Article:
How so? Consider these familiar scenarios:
Verifying Employment Eligibility. Union dues are the mother's milk of organized labor. If workers cannot be hired or remain employed because they lack authorization to work in the United States, the union becomes less well nourished. In industries with historically high concentrations of unauthorized workers (say, manufacturing, hospitality, food service, construction, and janitorial services, among others), loss of dues payments from prospective members never hired, or current members terminated, for lack of work permission may force the union beyond suffering mere malnutrition to facing a life-threatening malady.
The federal government, however, has no statutory power to discourage unions from enrolling unauthorized workers as members. Its power rests with the Immigration Reform and Control Act which requires or allows various methods to determine employment eligibility and imposes burdens on employers to maintain proper records (the Form I-9 and, in some cases, digital records of immigration compliance contained in the E-Verify database) and refrain from (knowingly) hiring the undocumented.
Not surprisingly, federally induced immigration skirmishes between labor and management often ensue. Employers opt for strict compliance with the laws punishing unauthorized employment while unions urge on management only investigations that probe ever so lightly into questions of the union members' identity and work eligibility. Either way, the immigration triangulation strategy is a winner for the bureaucrats. Probe too deeply and the employer faces charges of immigration-related employment discrimination from the Justice Department's Office of Special Counsel for Unfair Immigration-Related Employment Practices or from state regulators and private litigants under laws such as those just passed in California.
Contracting with Vendors. In 21st Century America, technological innovation and globalization have transformed the way goods are produced and services provided -- a "duh!" statement of the highest order. Increasingly, American businesses are opting to "rent" rather than "buy" human capital; they prefer engaging third-party providers than hiring workers directly. This is not necessarily job-shopping or staff augmentation writ large. Rather, American corporate customers are finding it best to focus on their core competencies and to acquire sophisticated services from consultants, vendors and service providers which would otherwise be too costly or off-mission to develop internally.
Here too, the federal government has no statutory power under current immigration laws to regulate relations between private parties, in this case, between customers and vendors who legally contract for needed services. Yet, immigration triangulation is the stratagem of bureaucratic choice. The Labor Department insists that a contractor using employees in "H-1B"" status (the visa category for workers in specialty occupations) to fulfill its contractual obligations to its customers must post paper notices or publish electronic notices on the customers' premises or its intranet, and in some cases, must interrogate the customer about its layoff practices and plans under the "secondary non-displacement" obligation. If the customer refuses to allow such intrusions, the government -- if it has its way -- would force the services vendor to breach its contract by pulling its H-1B employees from the customer's job site. Similarly, U.S. Citizenship and Immigration Services (a component of the Homeland Security Department), relying on dubious legal authority (one of many infamous "Newfeld Memorandums") often refuses to approve H-1B visa petitions submitted by law-abiding contractors unless their customers disclose confidential and proprietary information about the terms of the contract for services.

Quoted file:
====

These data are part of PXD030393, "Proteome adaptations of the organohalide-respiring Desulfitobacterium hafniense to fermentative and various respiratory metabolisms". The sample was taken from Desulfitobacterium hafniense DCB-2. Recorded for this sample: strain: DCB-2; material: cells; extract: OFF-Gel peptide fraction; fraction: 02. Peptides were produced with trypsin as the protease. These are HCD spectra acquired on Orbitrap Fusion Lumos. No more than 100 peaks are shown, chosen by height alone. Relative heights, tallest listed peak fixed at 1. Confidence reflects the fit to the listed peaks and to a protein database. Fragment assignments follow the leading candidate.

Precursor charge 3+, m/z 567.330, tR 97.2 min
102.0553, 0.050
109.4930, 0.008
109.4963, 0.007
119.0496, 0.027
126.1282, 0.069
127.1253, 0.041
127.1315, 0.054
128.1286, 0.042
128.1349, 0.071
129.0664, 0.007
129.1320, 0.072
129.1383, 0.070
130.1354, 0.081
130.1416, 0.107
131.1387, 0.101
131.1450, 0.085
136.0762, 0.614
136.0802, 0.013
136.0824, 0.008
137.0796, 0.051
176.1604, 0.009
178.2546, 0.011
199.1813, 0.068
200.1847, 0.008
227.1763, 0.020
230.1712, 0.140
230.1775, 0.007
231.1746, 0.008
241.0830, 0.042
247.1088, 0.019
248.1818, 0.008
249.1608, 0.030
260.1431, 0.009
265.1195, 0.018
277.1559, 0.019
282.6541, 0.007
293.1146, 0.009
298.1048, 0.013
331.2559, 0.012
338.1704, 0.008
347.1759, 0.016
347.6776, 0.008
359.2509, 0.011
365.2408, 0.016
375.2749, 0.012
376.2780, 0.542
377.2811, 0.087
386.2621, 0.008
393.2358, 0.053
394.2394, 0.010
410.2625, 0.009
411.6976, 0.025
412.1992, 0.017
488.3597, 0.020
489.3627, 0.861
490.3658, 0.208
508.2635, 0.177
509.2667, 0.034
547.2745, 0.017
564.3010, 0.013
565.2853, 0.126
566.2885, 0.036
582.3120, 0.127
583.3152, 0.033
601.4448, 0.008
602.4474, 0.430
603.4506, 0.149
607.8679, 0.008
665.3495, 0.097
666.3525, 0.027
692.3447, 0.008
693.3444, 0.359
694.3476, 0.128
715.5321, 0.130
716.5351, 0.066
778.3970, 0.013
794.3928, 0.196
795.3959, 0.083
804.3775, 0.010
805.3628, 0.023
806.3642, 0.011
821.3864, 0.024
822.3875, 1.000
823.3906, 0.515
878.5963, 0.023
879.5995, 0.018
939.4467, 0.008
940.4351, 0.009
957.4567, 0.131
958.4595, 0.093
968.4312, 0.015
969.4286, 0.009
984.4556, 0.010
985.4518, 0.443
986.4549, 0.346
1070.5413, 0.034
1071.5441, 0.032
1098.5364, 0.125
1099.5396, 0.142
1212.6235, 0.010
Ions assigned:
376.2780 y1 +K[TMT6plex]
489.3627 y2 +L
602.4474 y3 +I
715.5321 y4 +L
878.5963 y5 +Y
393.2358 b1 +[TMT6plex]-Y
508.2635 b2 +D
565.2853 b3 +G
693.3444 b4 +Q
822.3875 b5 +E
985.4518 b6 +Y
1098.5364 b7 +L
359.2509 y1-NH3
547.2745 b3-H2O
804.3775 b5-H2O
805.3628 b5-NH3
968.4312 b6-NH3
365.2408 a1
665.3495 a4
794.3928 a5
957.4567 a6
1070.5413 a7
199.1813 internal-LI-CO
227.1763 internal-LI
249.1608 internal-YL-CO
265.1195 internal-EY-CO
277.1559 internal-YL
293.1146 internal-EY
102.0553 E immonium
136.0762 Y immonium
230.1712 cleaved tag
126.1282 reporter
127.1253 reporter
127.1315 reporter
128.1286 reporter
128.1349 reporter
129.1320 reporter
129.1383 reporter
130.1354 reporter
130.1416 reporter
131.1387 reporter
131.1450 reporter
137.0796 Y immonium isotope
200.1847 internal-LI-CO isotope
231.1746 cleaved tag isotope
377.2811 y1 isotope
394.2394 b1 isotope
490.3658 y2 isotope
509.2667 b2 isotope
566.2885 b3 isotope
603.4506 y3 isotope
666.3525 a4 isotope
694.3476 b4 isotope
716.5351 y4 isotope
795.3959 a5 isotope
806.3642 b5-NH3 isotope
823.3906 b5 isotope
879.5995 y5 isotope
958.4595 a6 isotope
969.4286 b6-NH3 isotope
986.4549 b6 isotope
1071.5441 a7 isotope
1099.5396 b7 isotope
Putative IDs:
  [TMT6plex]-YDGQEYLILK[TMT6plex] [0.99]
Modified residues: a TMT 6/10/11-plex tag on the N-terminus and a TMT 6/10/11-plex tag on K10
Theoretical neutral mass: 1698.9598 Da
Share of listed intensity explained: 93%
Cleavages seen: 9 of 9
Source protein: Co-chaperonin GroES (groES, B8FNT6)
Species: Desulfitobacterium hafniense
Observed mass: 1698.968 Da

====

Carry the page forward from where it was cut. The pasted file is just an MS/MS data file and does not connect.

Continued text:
Demonstrating visa eligibility. A new form of triangulating behavior has recently surfaced among U.S. consular officers. This ploy involves a disinclination to consider evidence of work-visa eligibility unless it comes directly and solely from the applicant's mouth during a consular interview. While perhaps plausible at first blush, the new policy disregards the fact that certain "corporate facts" (e.g., strategic plans, proprietary information, financial conditions, contracts with third parties, etc.) are simply outside the ken of the visa applicant. Until recently, however, consular officers routinely reviewed written submissions from petitioning employers seeking work visas for its foreign employees. Indeed, the State Department has long recognized the inability of a visa applicant to know and relay all of the corporate facts, and thus urged consular officers to make inquiry of the employer, as shown in this 1994 cable:
[C]onsular officers should note that in many cases involving third party contractors, the visa applicant may not be fully aware of the arrangements made by his/her employer. And the contracting company. Therefore, when questions arise as to the exact nature of such arrangements, consular officers should make it a point to confer with the employer or of allowing the alien to bring the matter to the attention of the employer before making a finding of fact.